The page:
As CFO at the time, Rice’s role was to drive that focus and prioritization and help the company navigate the tradeoffs that are inevitable with such a plan. For example, all of the company’s business segments were narrowed down to five — bio-medicines, diabetes, animal health, emerging markets, and oncology. From there, the company looked at the human health therapeutic areas that seemed to have the best opportunity (e.g., neurodegeneration, oncology, diabetes, autoimmune, pain). “We then built our R&D efforts on these, determining which specific molecules within each therapeutic category we wanted to pursue,” he explains. “We had to determine how we would resource these molecules, and for those not selected, decide if we were going to shelve them for later or discharge them altogether.”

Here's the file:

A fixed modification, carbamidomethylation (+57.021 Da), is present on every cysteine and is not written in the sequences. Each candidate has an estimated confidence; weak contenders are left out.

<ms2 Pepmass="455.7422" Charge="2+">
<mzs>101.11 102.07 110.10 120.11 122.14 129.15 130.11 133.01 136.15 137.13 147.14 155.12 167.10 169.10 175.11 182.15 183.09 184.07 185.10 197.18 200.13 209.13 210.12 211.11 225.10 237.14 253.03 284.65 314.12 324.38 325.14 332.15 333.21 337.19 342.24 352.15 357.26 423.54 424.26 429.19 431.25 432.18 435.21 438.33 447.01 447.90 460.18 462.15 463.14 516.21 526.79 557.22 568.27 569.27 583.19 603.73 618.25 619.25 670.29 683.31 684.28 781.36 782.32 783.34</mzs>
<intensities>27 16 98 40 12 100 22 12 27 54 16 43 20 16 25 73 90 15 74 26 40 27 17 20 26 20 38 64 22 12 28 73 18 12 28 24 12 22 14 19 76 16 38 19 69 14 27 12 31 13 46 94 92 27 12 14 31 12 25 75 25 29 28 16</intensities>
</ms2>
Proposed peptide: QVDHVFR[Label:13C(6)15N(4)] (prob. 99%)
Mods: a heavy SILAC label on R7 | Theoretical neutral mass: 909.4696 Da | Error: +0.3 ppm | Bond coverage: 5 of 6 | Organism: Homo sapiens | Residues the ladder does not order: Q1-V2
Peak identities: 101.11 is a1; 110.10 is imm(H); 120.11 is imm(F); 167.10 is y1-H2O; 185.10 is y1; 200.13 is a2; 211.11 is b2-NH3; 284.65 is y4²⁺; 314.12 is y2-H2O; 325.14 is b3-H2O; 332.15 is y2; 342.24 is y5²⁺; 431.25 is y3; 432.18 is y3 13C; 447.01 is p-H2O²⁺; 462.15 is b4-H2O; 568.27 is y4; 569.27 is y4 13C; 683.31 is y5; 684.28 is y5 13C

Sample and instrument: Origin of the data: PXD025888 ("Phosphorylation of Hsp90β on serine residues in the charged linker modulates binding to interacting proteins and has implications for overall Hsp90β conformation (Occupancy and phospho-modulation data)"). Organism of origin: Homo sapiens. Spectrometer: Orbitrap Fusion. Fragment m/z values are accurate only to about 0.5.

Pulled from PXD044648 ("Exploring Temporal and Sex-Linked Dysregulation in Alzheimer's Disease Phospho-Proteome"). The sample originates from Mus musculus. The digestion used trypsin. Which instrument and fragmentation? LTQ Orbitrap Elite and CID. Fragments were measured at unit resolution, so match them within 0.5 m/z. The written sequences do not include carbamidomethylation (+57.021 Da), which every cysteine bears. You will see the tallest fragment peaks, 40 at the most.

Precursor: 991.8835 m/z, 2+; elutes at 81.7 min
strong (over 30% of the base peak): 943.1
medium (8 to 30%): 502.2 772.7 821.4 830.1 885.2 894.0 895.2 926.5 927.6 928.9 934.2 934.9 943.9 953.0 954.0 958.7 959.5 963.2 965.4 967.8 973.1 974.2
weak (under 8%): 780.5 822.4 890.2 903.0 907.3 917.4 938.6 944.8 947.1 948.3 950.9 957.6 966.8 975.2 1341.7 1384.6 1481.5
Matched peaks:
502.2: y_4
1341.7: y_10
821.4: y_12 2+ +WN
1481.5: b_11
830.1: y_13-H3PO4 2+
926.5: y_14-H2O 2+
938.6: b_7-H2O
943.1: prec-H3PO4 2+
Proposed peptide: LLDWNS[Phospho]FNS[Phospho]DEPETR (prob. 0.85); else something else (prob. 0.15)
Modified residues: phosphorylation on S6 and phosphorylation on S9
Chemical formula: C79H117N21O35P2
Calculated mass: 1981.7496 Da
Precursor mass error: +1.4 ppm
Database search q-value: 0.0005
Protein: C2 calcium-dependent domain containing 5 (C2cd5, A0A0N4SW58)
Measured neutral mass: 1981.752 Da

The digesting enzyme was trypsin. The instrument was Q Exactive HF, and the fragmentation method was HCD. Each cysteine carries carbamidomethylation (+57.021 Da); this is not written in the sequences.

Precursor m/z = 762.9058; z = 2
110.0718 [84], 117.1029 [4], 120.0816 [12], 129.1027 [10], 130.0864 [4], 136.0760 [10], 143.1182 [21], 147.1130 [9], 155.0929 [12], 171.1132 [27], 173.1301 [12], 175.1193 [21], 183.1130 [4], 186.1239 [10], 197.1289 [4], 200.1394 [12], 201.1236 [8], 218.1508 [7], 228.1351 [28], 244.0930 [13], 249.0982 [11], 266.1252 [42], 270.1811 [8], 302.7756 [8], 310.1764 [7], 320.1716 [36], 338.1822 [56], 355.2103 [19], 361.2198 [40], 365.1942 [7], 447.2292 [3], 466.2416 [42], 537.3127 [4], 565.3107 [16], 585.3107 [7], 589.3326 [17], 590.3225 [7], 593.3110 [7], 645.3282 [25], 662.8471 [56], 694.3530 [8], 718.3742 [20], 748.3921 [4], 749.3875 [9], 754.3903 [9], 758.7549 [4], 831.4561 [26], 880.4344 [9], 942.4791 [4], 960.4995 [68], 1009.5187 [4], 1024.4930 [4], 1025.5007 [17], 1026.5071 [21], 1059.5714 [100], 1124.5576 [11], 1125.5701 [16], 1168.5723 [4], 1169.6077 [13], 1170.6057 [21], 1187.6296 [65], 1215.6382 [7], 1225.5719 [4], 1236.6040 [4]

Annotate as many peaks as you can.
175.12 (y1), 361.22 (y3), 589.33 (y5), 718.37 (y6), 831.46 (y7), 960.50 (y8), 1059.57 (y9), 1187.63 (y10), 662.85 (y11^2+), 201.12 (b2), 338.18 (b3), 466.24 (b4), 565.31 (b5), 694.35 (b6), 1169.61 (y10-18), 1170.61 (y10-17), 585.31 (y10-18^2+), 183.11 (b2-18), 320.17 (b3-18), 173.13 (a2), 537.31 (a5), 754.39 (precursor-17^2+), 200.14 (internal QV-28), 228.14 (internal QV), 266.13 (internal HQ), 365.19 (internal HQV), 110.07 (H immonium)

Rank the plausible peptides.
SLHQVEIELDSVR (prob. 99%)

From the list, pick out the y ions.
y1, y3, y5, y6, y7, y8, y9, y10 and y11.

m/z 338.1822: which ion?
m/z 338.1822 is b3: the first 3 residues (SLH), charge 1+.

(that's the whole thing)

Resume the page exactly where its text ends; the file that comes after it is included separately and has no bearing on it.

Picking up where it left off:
Rice admits that getting through the YZ period required a great deal of discipline from himself and the entire leadership team. After all, despite all their planning, not everything went off without a hitch. When they started the YZ race, eight of the first nine late-stage molecules in their pipeline failed. “It was a bit of a surprise that not only taught us about our level of determination but also the importance of execution, the need for continuous improvement, and that getting through all of it would require the entire team,” he states.

Rice may not be your typical pharma CFO, but I’m guessing Lilly's long-term investors are OK with that. The road is littered with carcasses of companies that took “typical” approaches to hiring leaders and solving problems. Sometimes success resides in atypical leadership.

The Employee Challenges Of A Looming Patent Cliff

The patent loss time period spanning 2011 – 2014 was referred to at Lilly as “years YZ.” Though the dreaded patent cliff would hit the balance sheets of many big pharmaceutical companies, the reality is that Lilly was due to be one of the hardest hit. “When I became CFO in 2006, the initial crux of my job was to begin cultivating plans and strategies for how we would manage our way through years YZ,” explains Derica Rice, Lilly's CFO.